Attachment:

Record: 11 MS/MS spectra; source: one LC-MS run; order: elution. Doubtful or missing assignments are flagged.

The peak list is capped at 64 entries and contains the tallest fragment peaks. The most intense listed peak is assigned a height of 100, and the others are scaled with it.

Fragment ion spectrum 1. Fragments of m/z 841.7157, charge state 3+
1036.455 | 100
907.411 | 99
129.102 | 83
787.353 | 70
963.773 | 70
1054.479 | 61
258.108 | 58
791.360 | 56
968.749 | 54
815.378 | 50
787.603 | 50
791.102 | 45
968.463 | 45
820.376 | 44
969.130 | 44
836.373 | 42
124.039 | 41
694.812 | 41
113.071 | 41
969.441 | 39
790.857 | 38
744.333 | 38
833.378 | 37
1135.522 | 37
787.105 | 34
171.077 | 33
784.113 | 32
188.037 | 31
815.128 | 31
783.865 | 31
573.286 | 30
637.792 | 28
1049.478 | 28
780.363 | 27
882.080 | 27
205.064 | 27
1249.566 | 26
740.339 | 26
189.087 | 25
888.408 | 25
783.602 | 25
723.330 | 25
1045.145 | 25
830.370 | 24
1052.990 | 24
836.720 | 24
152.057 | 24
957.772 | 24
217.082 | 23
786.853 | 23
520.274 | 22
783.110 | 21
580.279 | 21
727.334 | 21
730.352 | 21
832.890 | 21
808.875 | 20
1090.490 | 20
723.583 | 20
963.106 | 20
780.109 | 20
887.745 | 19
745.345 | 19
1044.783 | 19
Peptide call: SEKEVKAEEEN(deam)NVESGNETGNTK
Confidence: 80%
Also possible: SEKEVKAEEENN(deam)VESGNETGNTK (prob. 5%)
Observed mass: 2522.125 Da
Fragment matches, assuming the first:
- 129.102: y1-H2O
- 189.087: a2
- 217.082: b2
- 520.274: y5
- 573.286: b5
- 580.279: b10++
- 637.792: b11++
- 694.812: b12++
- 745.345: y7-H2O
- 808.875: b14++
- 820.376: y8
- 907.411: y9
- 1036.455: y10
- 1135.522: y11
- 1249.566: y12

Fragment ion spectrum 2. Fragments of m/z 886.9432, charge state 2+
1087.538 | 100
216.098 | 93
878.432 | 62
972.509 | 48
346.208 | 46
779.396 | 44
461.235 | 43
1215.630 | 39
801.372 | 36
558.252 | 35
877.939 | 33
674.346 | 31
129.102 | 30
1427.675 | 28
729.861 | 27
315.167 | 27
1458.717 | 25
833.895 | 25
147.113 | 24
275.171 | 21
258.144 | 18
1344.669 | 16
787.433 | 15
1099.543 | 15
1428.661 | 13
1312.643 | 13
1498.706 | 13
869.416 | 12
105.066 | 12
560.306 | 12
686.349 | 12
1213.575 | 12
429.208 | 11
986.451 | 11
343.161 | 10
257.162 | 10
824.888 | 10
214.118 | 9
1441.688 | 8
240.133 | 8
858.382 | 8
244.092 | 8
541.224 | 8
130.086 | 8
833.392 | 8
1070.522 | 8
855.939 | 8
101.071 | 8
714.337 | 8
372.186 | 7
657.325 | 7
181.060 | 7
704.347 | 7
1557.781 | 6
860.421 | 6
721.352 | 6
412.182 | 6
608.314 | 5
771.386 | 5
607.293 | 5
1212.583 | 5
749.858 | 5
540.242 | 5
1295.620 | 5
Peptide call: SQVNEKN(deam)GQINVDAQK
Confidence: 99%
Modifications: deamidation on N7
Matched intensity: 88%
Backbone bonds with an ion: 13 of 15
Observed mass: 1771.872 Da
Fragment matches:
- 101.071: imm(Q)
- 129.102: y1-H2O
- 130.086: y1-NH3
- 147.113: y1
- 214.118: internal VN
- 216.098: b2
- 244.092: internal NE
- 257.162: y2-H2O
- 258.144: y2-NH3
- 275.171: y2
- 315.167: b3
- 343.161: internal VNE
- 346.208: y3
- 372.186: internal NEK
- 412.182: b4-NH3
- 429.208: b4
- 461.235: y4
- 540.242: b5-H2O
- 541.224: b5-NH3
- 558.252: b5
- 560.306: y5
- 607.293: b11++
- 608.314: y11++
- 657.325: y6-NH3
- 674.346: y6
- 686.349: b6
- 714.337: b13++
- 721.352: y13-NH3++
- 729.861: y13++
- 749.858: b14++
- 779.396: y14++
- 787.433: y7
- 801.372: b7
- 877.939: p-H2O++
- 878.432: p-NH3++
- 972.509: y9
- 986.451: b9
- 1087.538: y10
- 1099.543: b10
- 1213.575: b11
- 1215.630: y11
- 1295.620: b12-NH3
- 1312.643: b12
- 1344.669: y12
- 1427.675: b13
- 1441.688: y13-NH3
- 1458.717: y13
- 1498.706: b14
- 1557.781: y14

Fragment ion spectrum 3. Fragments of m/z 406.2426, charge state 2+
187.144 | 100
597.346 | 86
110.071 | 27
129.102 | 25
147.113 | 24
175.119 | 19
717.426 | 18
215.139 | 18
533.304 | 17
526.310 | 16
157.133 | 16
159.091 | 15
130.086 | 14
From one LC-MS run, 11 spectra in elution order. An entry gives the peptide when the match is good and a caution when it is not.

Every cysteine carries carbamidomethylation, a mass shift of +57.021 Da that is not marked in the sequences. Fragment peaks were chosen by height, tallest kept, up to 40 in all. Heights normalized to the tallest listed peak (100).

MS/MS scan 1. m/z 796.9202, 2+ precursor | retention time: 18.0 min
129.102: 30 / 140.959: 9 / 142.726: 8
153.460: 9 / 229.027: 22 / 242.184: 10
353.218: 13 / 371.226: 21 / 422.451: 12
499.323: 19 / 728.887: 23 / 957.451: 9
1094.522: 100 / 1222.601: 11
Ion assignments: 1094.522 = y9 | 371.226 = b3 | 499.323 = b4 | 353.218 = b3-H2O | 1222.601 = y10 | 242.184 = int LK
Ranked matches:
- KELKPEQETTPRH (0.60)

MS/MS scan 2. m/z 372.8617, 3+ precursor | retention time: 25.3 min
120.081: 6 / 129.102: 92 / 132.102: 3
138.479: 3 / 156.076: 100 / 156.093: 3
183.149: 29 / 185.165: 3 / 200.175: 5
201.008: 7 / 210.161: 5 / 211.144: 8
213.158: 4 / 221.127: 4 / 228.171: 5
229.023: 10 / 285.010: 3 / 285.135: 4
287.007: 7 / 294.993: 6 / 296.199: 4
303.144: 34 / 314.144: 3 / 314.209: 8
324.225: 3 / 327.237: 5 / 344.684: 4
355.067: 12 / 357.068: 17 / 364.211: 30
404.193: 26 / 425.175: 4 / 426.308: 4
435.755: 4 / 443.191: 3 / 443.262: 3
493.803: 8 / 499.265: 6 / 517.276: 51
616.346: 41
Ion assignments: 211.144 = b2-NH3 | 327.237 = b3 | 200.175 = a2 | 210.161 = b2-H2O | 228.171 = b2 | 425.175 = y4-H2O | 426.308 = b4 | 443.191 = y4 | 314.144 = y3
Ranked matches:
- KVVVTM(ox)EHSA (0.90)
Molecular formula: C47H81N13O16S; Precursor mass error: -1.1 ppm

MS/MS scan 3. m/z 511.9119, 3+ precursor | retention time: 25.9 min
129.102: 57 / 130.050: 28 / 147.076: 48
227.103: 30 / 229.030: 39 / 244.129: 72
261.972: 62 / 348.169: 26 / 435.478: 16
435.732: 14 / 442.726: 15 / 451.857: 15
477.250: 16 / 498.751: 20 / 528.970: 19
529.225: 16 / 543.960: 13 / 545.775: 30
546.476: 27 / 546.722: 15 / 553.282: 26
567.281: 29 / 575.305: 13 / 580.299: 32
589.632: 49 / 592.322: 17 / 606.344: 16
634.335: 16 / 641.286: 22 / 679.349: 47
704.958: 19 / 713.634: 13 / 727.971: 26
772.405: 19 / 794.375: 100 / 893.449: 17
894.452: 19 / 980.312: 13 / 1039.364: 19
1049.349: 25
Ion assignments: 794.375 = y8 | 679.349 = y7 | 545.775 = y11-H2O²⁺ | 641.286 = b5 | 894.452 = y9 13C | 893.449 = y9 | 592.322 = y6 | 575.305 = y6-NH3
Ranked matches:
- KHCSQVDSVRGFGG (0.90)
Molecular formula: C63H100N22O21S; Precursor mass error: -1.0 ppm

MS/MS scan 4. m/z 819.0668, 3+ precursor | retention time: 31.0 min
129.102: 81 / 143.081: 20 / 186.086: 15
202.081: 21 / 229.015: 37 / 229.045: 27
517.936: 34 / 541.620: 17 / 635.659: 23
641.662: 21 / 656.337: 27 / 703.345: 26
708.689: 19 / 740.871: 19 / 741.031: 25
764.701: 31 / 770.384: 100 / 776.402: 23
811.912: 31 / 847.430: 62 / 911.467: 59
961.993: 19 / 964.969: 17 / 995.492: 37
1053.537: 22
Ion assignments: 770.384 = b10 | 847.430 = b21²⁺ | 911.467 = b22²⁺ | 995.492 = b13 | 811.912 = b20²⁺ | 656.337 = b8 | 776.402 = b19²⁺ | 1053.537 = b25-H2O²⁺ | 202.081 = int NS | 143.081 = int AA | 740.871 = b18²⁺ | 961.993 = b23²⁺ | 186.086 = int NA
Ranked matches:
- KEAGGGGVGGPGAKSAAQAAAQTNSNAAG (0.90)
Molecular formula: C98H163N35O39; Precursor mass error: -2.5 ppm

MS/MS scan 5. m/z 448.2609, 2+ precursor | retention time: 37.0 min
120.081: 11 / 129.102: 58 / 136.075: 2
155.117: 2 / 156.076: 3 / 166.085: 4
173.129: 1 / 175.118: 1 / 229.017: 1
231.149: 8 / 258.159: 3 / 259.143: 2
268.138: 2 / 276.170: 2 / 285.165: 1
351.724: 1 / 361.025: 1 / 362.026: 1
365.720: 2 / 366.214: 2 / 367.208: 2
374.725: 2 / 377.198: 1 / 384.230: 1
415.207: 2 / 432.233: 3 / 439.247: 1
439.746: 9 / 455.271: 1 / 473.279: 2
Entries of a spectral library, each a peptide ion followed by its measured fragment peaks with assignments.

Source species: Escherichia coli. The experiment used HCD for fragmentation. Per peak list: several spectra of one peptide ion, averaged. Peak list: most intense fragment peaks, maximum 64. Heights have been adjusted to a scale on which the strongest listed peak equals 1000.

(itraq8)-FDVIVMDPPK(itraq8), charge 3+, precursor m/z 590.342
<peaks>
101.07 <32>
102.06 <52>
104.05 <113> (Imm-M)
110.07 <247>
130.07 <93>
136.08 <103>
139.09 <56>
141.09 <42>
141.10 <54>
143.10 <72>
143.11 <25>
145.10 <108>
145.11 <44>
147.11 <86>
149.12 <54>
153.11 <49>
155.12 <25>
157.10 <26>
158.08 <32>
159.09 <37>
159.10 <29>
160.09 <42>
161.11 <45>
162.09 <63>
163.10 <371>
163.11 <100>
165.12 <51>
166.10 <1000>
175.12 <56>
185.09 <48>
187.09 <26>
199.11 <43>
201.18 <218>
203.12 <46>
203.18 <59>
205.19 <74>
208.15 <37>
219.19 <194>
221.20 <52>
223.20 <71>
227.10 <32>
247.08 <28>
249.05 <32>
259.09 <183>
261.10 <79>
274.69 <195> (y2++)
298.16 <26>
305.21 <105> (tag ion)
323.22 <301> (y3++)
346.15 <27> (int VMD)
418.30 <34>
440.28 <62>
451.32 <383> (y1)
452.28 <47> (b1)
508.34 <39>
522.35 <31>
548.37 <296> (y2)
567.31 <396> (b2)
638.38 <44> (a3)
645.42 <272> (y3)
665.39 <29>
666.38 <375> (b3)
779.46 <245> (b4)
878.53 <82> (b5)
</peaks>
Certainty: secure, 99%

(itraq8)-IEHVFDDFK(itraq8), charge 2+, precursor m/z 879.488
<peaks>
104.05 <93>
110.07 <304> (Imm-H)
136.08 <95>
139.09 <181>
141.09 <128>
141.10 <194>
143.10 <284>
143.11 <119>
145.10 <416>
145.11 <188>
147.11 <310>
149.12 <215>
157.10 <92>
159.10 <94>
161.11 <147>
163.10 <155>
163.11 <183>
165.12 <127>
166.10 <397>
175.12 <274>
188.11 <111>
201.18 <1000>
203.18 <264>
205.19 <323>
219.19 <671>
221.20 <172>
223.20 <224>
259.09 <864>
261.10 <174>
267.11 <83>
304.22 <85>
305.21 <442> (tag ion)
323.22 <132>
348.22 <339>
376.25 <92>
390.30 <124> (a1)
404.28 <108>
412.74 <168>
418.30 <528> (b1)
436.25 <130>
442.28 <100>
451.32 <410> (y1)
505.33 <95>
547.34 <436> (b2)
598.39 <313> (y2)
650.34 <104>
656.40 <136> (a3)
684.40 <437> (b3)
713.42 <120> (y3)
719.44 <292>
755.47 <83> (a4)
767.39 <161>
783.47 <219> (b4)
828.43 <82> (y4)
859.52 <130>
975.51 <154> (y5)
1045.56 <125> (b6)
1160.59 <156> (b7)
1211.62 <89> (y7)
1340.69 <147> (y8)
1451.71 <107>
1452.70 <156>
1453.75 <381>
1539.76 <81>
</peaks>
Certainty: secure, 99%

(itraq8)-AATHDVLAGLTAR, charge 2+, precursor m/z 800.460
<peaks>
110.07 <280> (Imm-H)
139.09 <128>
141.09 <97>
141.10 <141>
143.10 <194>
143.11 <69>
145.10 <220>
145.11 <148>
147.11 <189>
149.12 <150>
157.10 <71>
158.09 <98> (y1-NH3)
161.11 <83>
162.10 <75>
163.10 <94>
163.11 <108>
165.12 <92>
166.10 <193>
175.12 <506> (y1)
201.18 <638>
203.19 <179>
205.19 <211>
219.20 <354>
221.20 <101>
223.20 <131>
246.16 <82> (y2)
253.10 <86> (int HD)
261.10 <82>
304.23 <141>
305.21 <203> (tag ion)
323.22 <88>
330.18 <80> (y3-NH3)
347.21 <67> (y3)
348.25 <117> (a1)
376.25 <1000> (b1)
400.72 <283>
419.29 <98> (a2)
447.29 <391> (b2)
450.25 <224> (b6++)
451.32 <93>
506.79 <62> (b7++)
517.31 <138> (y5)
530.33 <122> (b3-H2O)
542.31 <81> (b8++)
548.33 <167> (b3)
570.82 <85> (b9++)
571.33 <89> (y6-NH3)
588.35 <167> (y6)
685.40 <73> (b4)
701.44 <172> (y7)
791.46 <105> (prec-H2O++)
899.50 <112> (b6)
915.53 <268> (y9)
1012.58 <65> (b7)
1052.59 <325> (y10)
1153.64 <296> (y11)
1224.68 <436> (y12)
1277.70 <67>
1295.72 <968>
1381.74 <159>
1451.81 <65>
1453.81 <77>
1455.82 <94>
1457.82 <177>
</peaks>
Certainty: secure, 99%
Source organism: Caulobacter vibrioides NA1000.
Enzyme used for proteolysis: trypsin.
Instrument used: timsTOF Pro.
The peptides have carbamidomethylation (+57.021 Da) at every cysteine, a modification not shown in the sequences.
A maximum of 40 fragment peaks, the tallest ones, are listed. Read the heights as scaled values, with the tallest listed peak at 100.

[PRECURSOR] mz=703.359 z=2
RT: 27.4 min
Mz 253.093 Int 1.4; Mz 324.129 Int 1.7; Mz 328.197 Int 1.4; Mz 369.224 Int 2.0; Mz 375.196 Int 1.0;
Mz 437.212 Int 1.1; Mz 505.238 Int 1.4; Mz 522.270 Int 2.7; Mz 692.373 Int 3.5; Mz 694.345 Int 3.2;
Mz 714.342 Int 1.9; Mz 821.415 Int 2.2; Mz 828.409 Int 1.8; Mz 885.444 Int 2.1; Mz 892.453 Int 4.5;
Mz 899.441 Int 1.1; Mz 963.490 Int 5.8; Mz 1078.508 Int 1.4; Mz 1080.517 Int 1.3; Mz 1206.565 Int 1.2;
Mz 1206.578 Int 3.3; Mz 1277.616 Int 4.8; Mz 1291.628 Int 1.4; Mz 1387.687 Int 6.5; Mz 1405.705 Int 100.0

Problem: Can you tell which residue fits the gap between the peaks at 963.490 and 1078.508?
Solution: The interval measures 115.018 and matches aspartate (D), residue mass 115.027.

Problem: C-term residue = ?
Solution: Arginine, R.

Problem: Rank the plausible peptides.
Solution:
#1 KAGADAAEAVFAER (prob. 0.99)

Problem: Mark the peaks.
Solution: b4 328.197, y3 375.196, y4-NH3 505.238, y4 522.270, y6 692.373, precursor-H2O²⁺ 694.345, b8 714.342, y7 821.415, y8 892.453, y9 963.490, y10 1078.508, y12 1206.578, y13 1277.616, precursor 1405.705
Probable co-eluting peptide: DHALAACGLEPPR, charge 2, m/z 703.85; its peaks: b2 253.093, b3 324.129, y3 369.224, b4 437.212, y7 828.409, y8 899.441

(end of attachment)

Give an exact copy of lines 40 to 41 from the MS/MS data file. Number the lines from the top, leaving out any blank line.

1249.566 | 26
740.339 | 26